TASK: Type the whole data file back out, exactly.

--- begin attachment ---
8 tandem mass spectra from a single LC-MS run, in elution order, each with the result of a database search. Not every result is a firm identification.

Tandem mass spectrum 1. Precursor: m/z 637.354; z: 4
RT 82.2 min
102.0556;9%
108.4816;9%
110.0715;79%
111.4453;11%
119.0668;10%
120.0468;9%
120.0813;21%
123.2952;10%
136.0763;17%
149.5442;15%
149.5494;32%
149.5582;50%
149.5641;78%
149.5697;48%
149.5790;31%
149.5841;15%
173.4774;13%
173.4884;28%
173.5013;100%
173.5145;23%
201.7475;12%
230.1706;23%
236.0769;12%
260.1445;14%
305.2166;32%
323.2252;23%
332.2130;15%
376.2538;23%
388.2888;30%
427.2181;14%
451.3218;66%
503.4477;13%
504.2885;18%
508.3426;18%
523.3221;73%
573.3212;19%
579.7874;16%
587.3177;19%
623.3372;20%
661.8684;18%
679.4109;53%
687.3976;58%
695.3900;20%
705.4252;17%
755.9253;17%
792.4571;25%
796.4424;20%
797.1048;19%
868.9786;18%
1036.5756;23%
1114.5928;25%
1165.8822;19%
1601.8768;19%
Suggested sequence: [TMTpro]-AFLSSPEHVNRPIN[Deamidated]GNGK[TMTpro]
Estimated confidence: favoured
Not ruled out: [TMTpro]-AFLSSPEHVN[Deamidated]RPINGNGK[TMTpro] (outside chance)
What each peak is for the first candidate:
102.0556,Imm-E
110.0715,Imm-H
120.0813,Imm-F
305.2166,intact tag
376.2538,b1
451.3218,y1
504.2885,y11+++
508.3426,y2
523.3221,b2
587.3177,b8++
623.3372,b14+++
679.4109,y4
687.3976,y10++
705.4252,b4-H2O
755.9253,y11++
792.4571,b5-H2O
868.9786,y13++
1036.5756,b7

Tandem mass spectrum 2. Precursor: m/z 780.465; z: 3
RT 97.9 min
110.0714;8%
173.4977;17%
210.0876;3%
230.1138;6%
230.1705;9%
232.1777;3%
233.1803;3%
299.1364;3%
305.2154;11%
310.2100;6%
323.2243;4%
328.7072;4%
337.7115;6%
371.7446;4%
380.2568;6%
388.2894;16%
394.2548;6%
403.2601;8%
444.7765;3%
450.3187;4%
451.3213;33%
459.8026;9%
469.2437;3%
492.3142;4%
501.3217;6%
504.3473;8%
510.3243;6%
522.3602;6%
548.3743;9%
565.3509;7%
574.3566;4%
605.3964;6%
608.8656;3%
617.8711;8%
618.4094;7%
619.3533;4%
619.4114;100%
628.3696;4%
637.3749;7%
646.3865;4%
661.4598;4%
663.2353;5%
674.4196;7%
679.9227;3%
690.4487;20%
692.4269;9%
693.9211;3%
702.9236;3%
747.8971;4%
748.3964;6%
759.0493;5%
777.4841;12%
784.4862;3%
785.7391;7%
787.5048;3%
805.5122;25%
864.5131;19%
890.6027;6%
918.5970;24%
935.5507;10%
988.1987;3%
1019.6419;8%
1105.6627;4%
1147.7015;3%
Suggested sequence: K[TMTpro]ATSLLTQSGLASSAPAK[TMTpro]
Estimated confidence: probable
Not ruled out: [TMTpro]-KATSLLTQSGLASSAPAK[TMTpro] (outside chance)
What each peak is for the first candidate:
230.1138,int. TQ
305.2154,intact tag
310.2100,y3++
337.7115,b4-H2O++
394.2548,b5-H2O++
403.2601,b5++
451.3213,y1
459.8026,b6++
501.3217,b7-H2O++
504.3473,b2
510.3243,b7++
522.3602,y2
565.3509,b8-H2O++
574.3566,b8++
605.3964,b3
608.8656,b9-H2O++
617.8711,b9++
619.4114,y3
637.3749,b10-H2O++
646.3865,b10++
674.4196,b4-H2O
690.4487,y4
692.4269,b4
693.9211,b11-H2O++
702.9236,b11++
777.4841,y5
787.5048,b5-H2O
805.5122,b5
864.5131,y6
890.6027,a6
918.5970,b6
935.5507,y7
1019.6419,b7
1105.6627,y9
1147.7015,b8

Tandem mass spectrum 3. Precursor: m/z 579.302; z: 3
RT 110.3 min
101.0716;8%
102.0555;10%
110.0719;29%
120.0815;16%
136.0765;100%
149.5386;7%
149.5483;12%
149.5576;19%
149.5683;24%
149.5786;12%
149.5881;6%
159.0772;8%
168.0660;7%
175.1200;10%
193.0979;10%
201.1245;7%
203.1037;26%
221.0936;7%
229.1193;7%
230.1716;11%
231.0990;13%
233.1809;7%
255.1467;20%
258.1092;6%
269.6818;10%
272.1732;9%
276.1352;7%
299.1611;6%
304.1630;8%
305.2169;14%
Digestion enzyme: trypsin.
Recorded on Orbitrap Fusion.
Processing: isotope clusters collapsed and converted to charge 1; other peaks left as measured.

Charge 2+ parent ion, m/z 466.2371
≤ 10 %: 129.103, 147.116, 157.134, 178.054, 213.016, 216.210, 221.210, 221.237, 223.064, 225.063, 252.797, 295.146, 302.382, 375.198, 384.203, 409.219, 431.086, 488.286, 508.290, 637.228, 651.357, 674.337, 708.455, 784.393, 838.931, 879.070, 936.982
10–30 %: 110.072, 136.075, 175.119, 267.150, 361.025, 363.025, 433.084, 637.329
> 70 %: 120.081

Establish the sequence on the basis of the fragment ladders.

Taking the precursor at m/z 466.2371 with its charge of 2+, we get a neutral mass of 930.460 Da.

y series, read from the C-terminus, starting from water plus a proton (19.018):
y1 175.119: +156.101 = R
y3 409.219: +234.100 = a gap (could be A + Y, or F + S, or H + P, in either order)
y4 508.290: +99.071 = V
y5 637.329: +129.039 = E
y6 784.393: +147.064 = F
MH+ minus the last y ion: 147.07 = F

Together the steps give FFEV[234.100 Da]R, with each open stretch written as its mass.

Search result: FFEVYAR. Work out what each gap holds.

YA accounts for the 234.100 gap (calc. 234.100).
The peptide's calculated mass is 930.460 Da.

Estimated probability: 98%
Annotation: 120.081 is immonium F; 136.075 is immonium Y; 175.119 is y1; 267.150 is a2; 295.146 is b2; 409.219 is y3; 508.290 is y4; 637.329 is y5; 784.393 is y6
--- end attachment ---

8 tandem mass spectra from a single LC-MS run, in elution order, each with the result of a database search. Not every result is a firm identification.

Tandem mass spectrum 1. Precursor: m/z 637.354; z: 4
RT 82.2 min
102.0556;9%
108.4816;9%
110.0715;79%
111.4453;11%
119.0668;10%
120.0468;9%
120.0813;21%
123.2952;10%
136.0763;17%
149.5442;15%
149.5494;32%
149.5582;50%
149.5641;78%
149.5697;48%
149.5790;31%
149.5841;15%
173.4774;13%
173.4884;28%
173.5013;100%
173.5145;23%
201.7475;12%
230.1706;23%
236.0769;12%
260.1445;14%
305.2166;32%
323.2252;23%
332.2130;15%
376.2538;23%
388.2888;30%
427.2181;14%
451.3218;66%
503.4477;13%
504.2885;18%
508.3426;18%
523.3221;73%
573.3212;19%
579.7874;16%
587.3177;19%
623.3372;20%
661.8684;18%
679.4109;53%
687.3976;58%
695.3900;20%
705.4252;17%
755.9253;17%
792.4571;25%
796.4424;20%
797.1048;19%
868.9786;18%
1036.5756;23%
1114.5928;25%
1165.8822;19%
1601.8768;19%
Suggested sequence: [TMTpro]-AFLSSPEHVNRPIN[Deamidated]GNGK[TMTpro]
Estimated confidence: favoured
Not ruled out: [TMTpro]-AFLSSPEHVN[Deamidated]RPINGNGK[TMTpro] (outside chance)
What each peak is for the first candidate:
102.0556,Imm-E
110.0715,Imm-H
120.0813,Imm-F
305.2166,intact tag
376.2538,b1
451.3218,y1
504.2885,y11+++
508.3426,y2
523.3221,b2
587.3177,b8++
623.3372,b14+++
679.4109,y4
687.3976,y10++
705.4252,b4-H2O
755.9253,y11++
792.4571,b5-H2O
868.9786,y13++
1036.5756,b7

Tandem mass spectrum 2. Precursor: m/z 780.465; z: 3
RT 97.9 min
110.0714;8%
173.4977;17%
210.0876;3%
230.1138;6%
230.1705;9%
232.1777;3%
233.1803;3%
299.1364;3%
305.2154;11%
310.2100;6%
323.2243;4%
328.7072;4%
337.7115;6%
371.7446;4%
380.2568;6%
388.2894;16%
394.2548;6%
403.2601;8%
444.7765;3%
450.3187;4%
451.3213;33%
459.8026;9%
469.2437;3%
492.3142;4%
501.3217;6%
504.3473;8%
510.3243;6%
522.3602;6%
548.3743;9%
565.3509;7%
574.3566;4%
605.3964;6%
608.8656;3%
617.8711;8%
618.4094;7%
619.3533;4%
619.4114;100%
628.3696;4%
637.3749;7%
646.3865;4%
661.4598;4%
663.2353;5%
674.4196;7%
679.9227;3%
690.4487;20%
692.4269;9%
693.9211;3%
702.9236;3%
747.8971;4%
748.3964;6%
759.0493;5%
777.4841;12%
784.4862;3%
785.7391;7%
787.5048;3%
805.5122;25%
864.5131;19%
890.6027;6%
918.5970;24%
935.5507;10%
988.1987;3%
1019.6419;8%
1105.6627;4%
1147.7015;3%
Suggested sequence: K[TMTpro]ATSLLTQSGLASSAPAK[TMTpro]
Estimated confidence: probable
Not ruled out: [TMTpro]-KATSLLTQSGLASSAPAK[TMTpro] (outside chance)
What each peak is for the first candidate:
230.1138,int. TQ
305.2154,intact tag
310.2100,y3++
337.7115,b4-H2O++
394.2548,b5-H2O++
403.2601,b5++
451.3213,y1
459.8026,b6++
501.3217,b7-H2O++
504.3473,b2
510.3243,b7++
522.3602,y2
565.3509,b8-H2O++
574.3566,b8++
605.3964,b3
608.8656,b9-H2O++
617.8711,b9++
619.4114,y3
637.3749,b10-H2O++
646.3865,b10++
674.4196,b4-H2O
690.4487,y4
692.4269,b4
693.9211,b11-H2O++
702.9236,b11++
777.4841,y5
787.5048,b5-H2O
805.5122,b5
864.5131,y6
890.6027,a6
918.5970,b6
935.5507,y7
1019.6419,b7
1105.6627,y9
1147.7015,b8

Tandem mass spectrum 3. Precursor: m/z 579.302; z: 3
RT 110.3 min
101.0716;8%
102.0555;10%
110.0719;29%
120.0815;16%
136.0765;100%
149.5386;7%
149.5483;12%
149.5576;19%
149.5683;24%
149.5786;12%
149.5881;6%
159.0772;8%
168.0660;7%
175.1200;10%
193.0979;10%
201.1245;7%
203.1037;26%
221.0936;7%
229.1193;7%
230.1716;11%
231.0990;13%
233.1809;7%
255.1467;20%
258.1092;6%
269.6818;10%
272.1732;9%
276.1352;7%
299.1611;6%
304.1630;8%
305.2169;14%
Digestion enzyme: trypsin.
Recorded on Orbitrap Fusion.
Processing: isotope clusters collapsed and converted to charge 1; other peaks left as measured.

Charge 2+ parent ion, m/z 466.2371
≤ 10 %: 129.103, 147.116, 157.134, 178.054, 213.016, 216.210, 221.210, 221.237, 223.064, 225.063, 252.797, 295.146, 302.382, 375.198, 384.203, 409.219, 431.086, 488.286, 508.290, 637.228, 651.357, 674.337, 708.455, 784.393, 838.931, 879.070, 936.982
10–30 %: 110.072, 136.075, 175.119, 267.150, 361.025, 363.025, 433.084, 637.329
> 70 %: 120.081

Establish the sequence on the basis of the fragment ladders.

Taking the precursor at m/z 466.2371 with its charge of 2+, we get a neutral mass of 930.460 Da.

y series, read from the C-terminus, starting from water plus a proton (19.018):
y1 175.119: +156.101 = R
y3 409.219: +234.100 = a gap (could be A + Y, or F + S, or H + P, in either order)
y4 508.290: +99.071 = V
y5 637.329: +129.039 = E
y6 784.393: +147.064 = F
MH+ minus the last y ion: 147.07 = F

Together the steps give FFEV[234.100 Da]R, with each open stretch written as its mass.

Search result: FFEVYAR. Work out what each gap holds.

YA accounts for the 234.100 gap (calc. 234.100).
The peptide's calculated mass is 930.460 Da.

Estimated probability: 98%
Annotation: 120.081 is immonium F; 136.075 is immonium Y; 175.119 is y1; 267.150 is a2; 295.146 is b2; 409.219 is y3; 508.290 is y4; 637.329 is y5; 784.393 is y6